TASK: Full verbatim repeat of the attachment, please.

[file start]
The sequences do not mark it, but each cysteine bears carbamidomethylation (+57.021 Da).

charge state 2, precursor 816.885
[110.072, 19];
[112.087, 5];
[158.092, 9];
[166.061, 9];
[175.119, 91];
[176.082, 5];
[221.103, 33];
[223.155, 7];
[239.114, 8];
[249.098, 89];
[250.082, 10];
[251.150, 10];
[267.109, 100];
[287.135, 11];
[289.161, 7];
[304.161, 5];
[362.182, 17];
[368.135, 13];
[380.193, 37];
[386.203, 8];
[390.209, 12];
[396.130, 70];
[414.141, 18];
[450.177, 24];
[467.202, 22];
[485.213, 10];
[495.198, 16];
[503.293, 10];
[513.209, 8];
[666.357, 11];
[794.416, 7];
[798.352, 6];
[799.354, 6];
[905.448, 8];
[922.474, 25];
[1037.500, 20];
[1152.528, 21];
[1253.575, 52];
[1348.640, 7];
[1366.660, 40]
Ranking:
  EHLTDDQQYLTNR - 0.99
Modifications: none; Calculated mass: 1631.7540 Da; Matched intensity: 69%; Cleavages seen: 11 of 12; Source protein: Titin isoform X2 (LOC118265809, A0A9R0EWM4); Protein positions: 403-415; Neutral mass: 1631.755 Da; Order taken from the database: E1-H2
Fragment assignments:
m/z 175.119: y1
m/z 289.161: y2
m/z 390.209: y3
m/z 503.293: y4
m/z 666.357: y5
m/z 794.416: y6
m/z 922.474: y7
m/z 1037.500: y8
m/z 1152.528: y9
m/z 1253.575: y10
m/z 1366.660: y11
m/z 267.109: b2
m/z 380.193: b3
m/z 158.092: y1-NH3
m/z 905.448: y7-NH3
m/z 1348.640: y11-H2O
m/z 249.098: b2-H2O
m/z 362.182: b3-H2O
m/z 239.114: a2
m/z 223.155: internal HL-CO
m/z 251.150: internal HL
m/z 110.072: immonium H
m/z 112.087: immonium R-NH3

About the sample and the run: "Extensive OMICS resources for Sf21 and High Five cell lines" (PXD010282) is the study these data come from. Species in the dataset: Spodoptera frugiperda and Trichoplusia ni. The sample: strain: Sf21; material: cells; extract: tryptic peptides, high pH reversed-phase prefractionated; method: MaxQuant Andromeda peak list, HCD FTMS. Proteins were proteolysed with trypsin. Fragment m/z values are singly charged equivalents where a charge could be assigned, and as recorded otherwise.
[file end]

The sequences do not mark it, but each cysteine bears carbamidomethylation (+57.021 Da).

charge state 2, precursor 816.885
[110.072, 19];
[112.087, 5];
[158.092, 9];
[166.061, 9];
[175.119, 91];
[176.082, 5];
[221.103, 33];
[223.155, 7];
[239.114, 8];
[249.098, 89];
[250.082, 10];
[251.150, 10];
[267.109, 100];
[287.135, 11];
[289.161, 7];
[304.161, 5];
[362.182, 17];
[368.135, 13];
[380.193, 37];
[386.203, 8];
[390.209, 12];
[396.130, 70];
[414.141, 18];
[450.177, 24];
[467.202, 22];
[485.213, 10];
[495.198, 16];
[503.293, 10];
[513.209, 8];
[666.357, 11];
[794.416, 7];
[798.352, 6];
[799.354, 6];
[905.448, 8];
[922.474, 25];
[1037.500, 20];
[1152.528, 21];
[1253.575, 52];
[1348.640, 7];
[1366.660, 40]
Ranking:
  EHLTDDQQYLTNR - 0.99
Modifications: none; Calculated mass: 1631.7540 Da; Matched intensity: 69%; Cleavages seen: 11 of 12; Source protein: Titin isoform X2 (LOC118265809, A0A9R0EWM4); Protein positions: 403-415; Neutral mass: 1631.755 Da; Order taken from the database: E1-H2
Fragment assignments:
m/z 175.119: y1
m/z 289.161: y2
m/z 390.209: y3
m/z 503.293: y4
m/z 666.357: y5
m/z 794.416: y6
m/z 922.474: y7
m/z 1037.500: y8
m/z 1152.528: y9
m/z 1253.575: y10
m/z 1366.660: y11
m/z 267.109: b2
m/z 380.193: b3
m/z 158.092: y1-NH3
m/z 905.448: y7-NH3
m/z 1348.640: y11-H2O
m/z 249.098: b2-H2O
m/z 362.182: b3-H2O
m/z 239.114: a2
m/z 223.155: internal HL-CO
m/z 251.150: internal HL
m/z 110.072: immonium H
m/z 112.087: immonium R-NH3

About the sample and the run: "Extensive OMICS resources for Sf21 and High Five cell lines" (PXD010282) is the study these data come from. Species in the dataset: Spodoptera frugiperda and Trichoplusia ni. The sample: strain: Sf21; material: cells; extract: tryptic peptides, high pH reversed-phase prefractionated; method: MaxQuant Andromeda peak list, HCD FTMS. Proteins were proteolysed with trypsin. Fragment m/z values are singly charged equivalents where a charge could be assigned, and as recorded otherwise.